Apr 18, 2018
San Francisco Chronicle · Chronicle Editorial Board
What distinguished and doomed Senate Bill 827 is that it would have overruled local officials’ use of planning, zoning and other barriers to block new housing, particularly high-density housing in existing neighborhoods, which they reliably do at the behest of incumbent residents. This local obstructionism is the essential ingredient of California’s multimillion-home shortage — accounting for half the nation’s housing deficit by one recent estimate — which won’t be solved without limiting cities’ and towns’ precious power to stifle even reasonable, environmentally responsible development. It’s why Senate Bill 827 had as much support among housing and urban planning experts as it lacked among politicians and self-appointed activists.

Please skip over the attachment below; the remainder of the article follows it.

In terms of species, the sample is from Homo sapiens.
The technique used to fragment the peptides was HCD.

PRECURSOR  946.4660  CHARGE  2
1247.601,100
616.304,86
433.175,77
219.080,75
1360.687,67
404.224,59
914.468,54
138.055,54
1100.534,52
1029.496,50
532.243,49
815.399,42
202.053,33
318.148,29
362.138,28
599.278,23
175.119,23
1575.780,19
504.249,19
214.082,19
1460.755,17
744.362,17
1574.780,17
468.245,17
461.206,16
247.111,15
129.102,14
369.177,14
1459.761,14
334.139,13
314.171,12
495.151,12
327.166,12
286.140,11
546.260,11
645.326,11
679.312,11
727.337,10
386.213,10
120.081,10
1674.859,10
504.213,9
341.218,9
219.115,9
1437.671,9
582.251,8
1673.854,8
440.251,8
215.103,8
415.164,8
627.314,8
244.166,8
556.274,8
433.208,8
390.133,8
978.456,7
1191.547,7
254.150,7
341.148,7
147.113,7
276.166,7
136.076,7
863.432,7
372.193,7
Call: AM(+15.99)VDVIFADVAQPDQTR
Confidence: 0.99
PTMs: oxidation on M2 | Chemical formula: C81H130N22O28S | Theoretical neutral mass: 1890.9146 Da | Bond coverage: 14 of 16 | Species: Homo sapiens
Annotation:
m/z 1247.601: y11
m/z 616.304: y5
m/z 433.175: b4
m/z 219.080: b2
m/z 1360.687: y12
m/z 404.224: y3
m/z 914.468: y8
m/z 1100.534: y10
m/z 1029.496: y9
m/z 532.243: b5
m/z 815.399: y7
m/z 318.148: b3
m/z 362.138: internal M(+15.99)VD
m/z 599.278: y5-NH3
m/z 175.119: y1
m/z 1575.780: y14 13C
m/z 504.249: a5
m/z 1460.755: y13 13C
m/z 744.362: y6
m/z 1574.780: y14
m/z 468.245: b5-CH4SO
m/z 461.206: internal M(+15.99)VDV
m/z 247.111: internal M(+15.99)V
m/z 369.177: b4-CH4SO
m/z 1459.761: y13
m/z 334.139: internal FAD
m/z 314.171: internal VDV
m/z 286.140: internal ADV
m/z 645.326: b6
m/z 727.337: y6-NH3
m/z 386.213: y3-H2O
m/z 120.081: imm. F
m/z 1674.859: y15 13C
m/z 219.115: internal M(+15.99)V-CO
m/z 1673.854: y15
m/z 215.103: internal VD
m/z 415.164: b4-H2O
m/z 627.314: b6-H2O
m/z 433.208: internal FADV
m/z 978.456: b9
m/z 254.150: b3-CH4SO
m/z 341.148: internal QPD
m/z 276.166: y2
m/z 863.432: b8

Republican or Democratic, reactionary or progressive, urban or rural, northern or southern, the fear and loathing of new housing claims the broadest of California political coalitions, revealing exactly how we got the problem this legislation addressed. There will and should be more such efforts, but SB 827 demonstrated the depth and breadth of the state’s will to avoid its most pressing problem.